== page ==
I don't know if the policy was changed in reaction to this Findlaw column, but now you can bring apple juice into the New York bar exam without being categorized as a "special" test-taker. Indeed, the 1991 exam situation is probably not predictive of how any disabled test-takers are treated 15 years later. Between federal mandate from the Americans with Disabilities Act, and a general societal change in perceptions of disabled people, Sherry Colb's story is unlikely to recur. I don't entirely agree with her opposition to flagging standardized test scores; if someone took the test under relevantly different conditions -- extra time, an individual room, etc. -- noting the specific difference on the test report informs the recipient without lumping all differently-abled people together. All "normal" test-takers are alike; each disabled test-taker is disabled in his own way.
Anyway, good luck to all bar examining De Novo readers, who probably are too busy cutting up flashcards and doing a last few hundred MBE questions to be reading this or any other blog, with the possible exception of Wings & Vodka.
A Personal Story: The Disabled at the New York Bar Exam
I had a very small taste of the depth of prejudice against the disabled when I was preparing to take the Summer 1991 New York State Bar Examination. About two weeks before the test, I learned that food and drink would not be allowed into the exam room. Since childhood, I have suffered from a relatively mild form of hypoglycemia, a tendency for one's blood sugar to drop if too many hours pass without the ingestion of carbohydrates. As a result, whenever I have taken examinations that last more than an hour, I have brought with me a small bottle or two of apple juice, to avoid developing a headache and becoming very drowsy and light-headed. My need to bring juice to exams had never posed a problem for me or for anyone else prior to the bar exam.
When I called the New York Bar to explain that I needed apple juice in the exam room, I was asked why I had not petitioned for an accommodation prior to the deadline; I explained that I had not known beforehand that I would need to petition at all. I was told I would then have to petition both for a waiver of the petition deadline and for an accommodation for my hypoglycemia. Luckily, my doctor was in town and agreed to write me a note immediately, and my husband, who had himself recently graduated from law school, composed a petition for a deadline extension for me — while I focused on last minute studying for the exam.
The New York Bar granted both petitions. When I arrived to take the test, I was assigned to sit in a special room reserved for people receiving accommodations. Some had syringes because they needed to self-inject insulin during the exam; others had high-intensity lamps because they were vision-impaired. I felt somewhat ridiculous sitting there with my apple juice. At some point, the proctors asked that "the special people" be seated — a label that bothered me.
The exam was scheduled to begin at 9 AM, but the proctors in the "special" room did not hand out the test papers until closer to 10. I worried briefly that we might not get the full time allotted to complete the test, but no one seemed to be keeping an eye on the clock. The next morning, on Day Two of the exam, it appeared we would again be starting late. I asked one of the proctors whether perhaps we could begin our exam at 9 AM on that day. With a puzzled expression on her face, she asked why. I replied that everyone else was taking the exam at 9 AM, and that I did not know of any reason for us to be delayed. She smiled and responded slowly: "If you think you can take the exam with the normal people, why don't you go ahead and try?"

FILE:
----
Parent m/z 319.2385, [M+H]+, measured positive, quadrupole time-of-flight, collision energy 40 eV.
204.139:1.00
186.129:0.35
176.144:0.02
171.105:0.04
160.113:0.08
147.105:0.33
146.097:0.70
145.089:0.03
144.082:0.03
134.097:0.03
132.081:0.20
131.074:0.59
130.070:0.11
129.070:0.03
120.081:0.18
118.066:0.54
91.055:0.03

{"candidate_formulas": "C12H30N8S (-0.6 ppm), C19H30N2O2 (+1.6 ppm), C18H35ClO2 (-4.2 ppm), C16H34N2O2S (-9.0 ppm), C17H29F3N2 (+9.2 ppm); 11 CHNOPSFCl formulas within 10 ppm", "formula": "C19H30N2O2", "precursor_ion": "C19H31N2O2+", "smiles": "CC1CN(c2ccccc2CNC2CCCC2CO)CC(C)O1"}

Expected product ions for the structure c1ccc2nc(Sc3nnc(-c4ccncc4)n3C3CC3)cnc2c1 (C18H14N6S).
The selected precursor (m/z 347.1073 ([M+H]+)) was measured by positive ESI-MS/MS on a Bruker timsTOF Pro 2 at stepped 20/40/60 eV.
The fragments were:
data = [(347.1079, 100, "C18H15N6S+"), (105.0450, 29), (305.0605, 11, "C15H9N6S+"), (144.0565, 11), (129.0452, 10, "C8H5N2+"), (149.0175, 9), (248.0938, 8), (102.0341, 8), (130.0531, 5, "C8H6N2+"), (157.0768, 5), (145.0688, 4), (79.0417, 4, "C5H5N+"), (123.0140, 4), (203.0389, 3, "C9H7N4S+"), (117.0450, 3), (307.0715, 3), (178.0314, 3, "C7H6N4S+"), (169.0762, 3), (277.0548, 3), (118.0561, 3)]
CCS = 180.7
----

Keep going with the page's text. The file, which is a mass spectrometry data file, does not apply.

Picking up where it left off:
I began to reply to this remarkable comment, but a woman sitting near me who was legally blind interrupted and took me aside. She observed that I must be newly disabled. I was embarrassed to tell her that I had actually been drinking apple juice for most of my life. She said it was not worth getting upset about the proctor's remarks and that she, the applicant, just felt lucky to be allowed to take the exam with her special lamp, since another state bar had refused to let her do so.
In someone's mind, the ability to see without the aid of a special bulb was apparently "essential" to practicing law. This is the same mindset that deems having arms a key qualification for a business school applicant, or the ability to walk from tee to fairway to green a key qualification for a professional golfer. Only someone who is "normally" sighted — and lives in a society designed around that "normal" ability — could possibly view "normal" sight as a sine qua non for being, not a fighter pilot, but simply a practicing lawyer.
Why Flagging Should Not Occur
Though I do not pretend to understand the obstacles faced by the disabled, this experience at the bar exam gave me a window on the daily discrimination and hostility they encounter. Someone had flagged our room of "special people" in such a way that the proctors felt free to treat us with disrespect. Such flagging only makes life more difficult and painful for those who must already contend with physical or mental impairments that others are lucky enough not to face. And in many contexts, it is entirely unnecessary.